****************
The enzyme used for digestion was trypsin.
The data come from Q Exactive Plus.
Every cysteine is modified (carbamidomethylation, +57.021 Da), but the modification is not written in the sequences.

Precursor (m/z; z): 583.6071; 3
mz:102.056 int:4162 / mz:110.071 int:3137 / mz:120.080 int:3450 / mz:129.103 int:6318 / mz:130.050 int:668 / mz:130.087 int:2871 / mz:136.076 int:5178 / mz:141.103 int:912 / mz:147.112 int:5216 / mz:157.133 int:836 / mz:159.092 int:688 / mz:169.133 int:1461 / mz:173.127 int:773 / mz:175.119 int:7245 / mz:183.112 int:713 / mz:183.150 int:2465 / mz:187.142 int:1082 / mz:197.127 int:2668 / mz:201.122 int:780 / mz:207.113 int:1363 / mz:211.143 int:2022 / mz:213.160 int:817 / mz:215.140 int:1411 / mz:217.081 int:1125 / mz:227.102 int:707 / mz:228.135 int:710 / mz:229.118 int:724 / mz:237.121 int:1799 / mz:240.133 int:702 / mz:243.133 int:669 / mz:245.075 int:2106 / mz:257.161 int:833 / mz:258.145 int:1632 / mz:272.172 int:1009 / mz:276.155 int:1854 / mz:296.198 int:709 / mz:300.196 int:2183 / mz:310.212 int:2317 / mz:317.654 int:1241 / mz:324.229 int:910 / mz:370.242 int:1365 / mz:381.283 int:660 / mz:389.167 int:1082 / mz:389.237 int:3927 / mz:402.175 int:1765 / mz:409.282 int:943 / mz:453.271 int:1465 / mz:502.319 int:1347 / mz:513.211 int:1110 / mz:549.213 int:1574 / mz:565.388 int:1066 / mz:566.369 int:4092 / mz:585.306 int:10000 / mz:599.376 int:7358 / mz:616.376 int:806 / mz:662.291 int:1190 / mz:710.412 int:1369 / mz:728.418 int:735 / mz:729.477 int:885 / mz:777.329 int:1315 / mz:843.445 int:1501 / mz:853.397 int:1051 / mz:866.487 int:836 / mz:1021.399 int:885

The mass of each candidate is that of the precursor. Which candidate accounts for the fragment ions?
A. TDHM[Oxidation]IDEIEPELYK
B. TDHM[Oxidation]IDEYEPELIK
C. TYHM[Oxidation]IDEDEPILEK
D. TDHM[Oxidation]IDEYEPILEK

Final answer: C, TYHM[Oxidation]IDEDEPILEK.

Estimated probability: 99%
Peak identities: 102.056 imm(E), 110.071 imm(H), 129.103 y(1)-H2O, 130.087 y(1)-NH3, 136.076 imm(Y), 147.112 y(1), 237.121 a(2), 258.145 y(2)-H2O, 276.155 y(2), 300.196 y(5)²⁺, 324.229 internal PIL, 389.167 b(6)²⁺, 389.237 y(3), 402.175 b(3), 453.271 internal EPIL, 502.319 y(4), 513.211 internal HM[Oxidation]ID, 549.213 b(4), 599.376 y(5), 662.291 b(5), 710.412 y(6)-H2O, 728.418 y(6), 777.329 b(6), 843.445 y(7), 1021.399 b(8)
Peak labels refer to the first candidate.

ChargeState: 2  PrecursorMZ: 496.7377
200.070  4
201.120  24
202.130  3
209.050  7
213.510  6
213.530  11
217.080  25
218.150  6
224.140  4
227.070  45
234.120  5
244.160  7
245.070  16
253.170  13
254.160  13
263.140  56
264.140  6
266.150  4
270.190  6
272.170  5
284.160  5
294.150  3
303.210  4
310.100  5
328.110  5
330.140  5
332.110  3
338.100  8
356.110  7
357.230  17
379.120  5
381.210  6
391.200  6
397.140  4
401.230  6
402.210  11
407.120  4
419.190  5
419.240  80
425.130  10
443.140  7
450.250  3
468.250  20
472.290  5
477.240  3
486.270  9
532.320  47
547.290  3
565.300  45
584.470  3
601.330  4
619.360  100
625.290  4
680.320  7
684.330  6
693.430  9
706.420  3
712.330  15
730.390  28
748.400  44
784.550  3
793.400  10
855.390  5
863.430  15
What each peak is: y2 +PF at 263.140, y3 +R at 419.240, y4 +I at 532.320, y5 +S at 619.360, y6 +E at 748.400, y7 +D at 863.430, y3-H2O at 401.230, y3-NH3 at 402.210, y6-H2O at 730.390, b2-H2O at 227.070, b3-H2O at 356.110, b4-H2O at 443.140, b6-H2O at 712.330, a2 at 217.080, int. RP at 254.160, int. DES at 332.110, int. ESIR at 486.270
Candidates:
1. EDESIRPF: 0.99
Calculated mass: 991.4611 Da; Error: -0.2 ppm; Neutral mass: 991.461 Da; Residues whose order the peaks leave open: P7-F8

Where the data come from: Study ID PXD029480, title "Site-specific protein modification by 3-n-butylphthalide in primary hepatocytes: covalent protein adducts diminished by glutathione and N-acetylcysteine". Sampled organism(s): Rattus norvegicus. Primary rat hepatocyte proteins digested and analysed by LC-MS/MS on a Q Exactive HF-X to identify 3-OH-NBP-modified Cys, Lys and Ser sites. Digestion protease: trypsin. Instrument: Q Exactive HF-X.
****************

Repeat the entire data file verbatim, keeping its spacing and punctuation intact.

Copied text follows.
The enzyme used for digestion was trypsin.
The data come from Q Exactive Plus.
Every cysteine is modified (carbamidomethylation, +57.021 Da), but the modification is not written in the sequences.

Precursor (m/z; z): 583.6071; 3
mz:102.056 int:4162 / mz:110.071 int:3137 / mz:120.080 int:3450 / mz:129.103 int:6318 / mz:130.050 int:668 / mz:130.087 int:2871 / mz:136.076 int:5178 / mz:141.103 int:912 / mz:147.112 int:5216 / mz:157.133 int:836 / mz:159.092 int:688 / mz:169.133 int:1461 / mz:173.127 int:773 / mz:175.119 int:7245 / mz:183.112 int:713 / mz:183.150 int:2465 / mz:187.142 int:1082 / mz:197.127 int:2668 / mz:201.122 int:780 / mz:207.113 int:1363 / mz:211.143 int:2022 / mz:213.160 int:817 / mz:215.140 int:1411 / mz:217.081 int:1125 / mz:227.102 int:707 / mz:228.135 int:710 / mz:229.118 int:724 / mz:237.121 int:1799 / mz:240.133 int:702 / mz:243.133 int:669 / mz:245.075 int:2106 / mz:257.161 int:833 / mz:258.145 int:1632 / mz:272.172 int:1009 / mz:276.155 int:1854 / mz:296.198 int:709 / mz:300.196 int:2183 / mz:310.212 int:2317 / mz:317.654 int:1241 / mz:324.229 int:910 / mz:370.242 int:1365 / mz:381.283 int:660 / mz:389.167 int:1082 / mz:389.237 int:3927 / mz:402.175 int:1765 / mz:409.282 int:943 / mz:453.271 int:1465 / mz:502.319 int:1347 / mz:513.211 int:1110 / mz:549.213 int:1574 / mz:565.388 int:1066 / mz:566.369 int:4092 / mz:585.306 int:10000 / mz:599.376 int:7358 / mz:616.376 int:806 / mz:662.291 int:1190 / mz:710.412 int:1369 / mz:728.418 int:735 / mz:729.477 int:885 / mz:777.329 int:1315 / mz:843.445 int:1501 / mz:853.397 int:1051 / mz:866.487 int:836 / mz:1021.399 int:885

The mass of each candidate is that of the precursor. Which candidate accounts for the fragment ions?
A. TDHM[Oxidation]IDEIEPELYK
B. TDHM[Oxidation]IDEYEPELIK
C. TYHM[Oxidation]IDEDEPILEK
D. TDHM[Oxidation]IDEYEPILEK

Final answer: C, TYHM[Oxidation]IDEDEPILEK.

Estimated probability: 99%
Peak identities: 102.056 imm(E), 110.071 imm(H), 129.103 y(1)-H2O, 130.087 y(1)-NH3, 136.076 imm(Y), 147.112 y(1), 237.121 a(2), 258.145 y(2)-H2O, 276.155 y(2), 300.196 y(5)²⁺, 324.229 internal PIL, 389.167 b(6)²⁺, 389.237 y(3), 402.175 b(3), 453.271 internal EPIL, 502.319 y(4), 513.211 internal HM[Oxidation]ID, 549.213 b(4), 599.376 y(5), 662.291 b(5), 710.412 y(6)-H2O, 728.418 y(6), 777.329 b(6), 843.445 y(7), 1021.399 b(8)
Peak labels refer to the first candidate.

ChargeState: 2  PrecursorMZ: 496.7377
200.070  4
201.120  24
202.130  3
209.050  7
213.510  6
213.530  11
217.080  25
218.150  6
224.140  4
227.070  45
234.120  5
244.160  7
245.070  16
253.170  13
254.160  13
263.140  56
264.140  6
266.150  4
270.190  6
272.170  5
284.160  5
294.150  3
303.210  4
310.100  5
328.110  5
330.140  5
332.110  3
338.100  8
356.110  7
357.230  17
379.120  5
381.210  6
391.200  6
397.140  4
401.230  6
402.210  11
407.120  4
419.190  5
419.240  80
425.130  10
443.140  7
450.250  3
468.250  20
472.290  5
477.240  3
486.270  9
532.320  47
547.290  3
565.300  45
584.470  3
601.330  4
619.360  100
625.290  4
680.320  7
684.330  6
693.430  9
706.420  3
712.330  15
730.390  28
748.400  44
784.550  3
793.400  10
855.390  5
863.430  15
What each peak is: y2 +PF at 263.140, y3 +R at 419.240, y4 +I at 532.320, y5 +S at 619.360, y6 +E at 748.400, y7 +D at 863.430, y3-H2O at 401.230, y3-NH3 at 402.210, y6-H2O at 730.390, b2-H2O at 227.070, b3-H2O at 356.110, b4-H2O at 443.140, b6-H2O at 712.330, a2 at 217.080, int. RP at 254.160, int. DES at 332.110, int. ESIR at 486.270
Candidates:
1. EDESIRPF: 0.99
Calculated mass: 991.4611 Da; Error: -0.2 ppm; Neutral mass: 991.461 Da; Residues whose order the peaks leave open: P7-F8

Where the data come from: Study ID PXD029480, title "Site-specific protein modification by 3-n-butylphthalide in primary hepatocytes: covalent protein adducts diminished by glutathione and N-acetylcysteine". Sampled organism(s): Rattus norvegicus. Primary rat hepatocyte proteins digested and analysed by LC-MS/MS on a Q Exactive HF-X to identify 3-OH-NBP-modified Cys, Lys and Ser sites. Digestion protease: trypsin. Instrument: Q Exactive HF-X.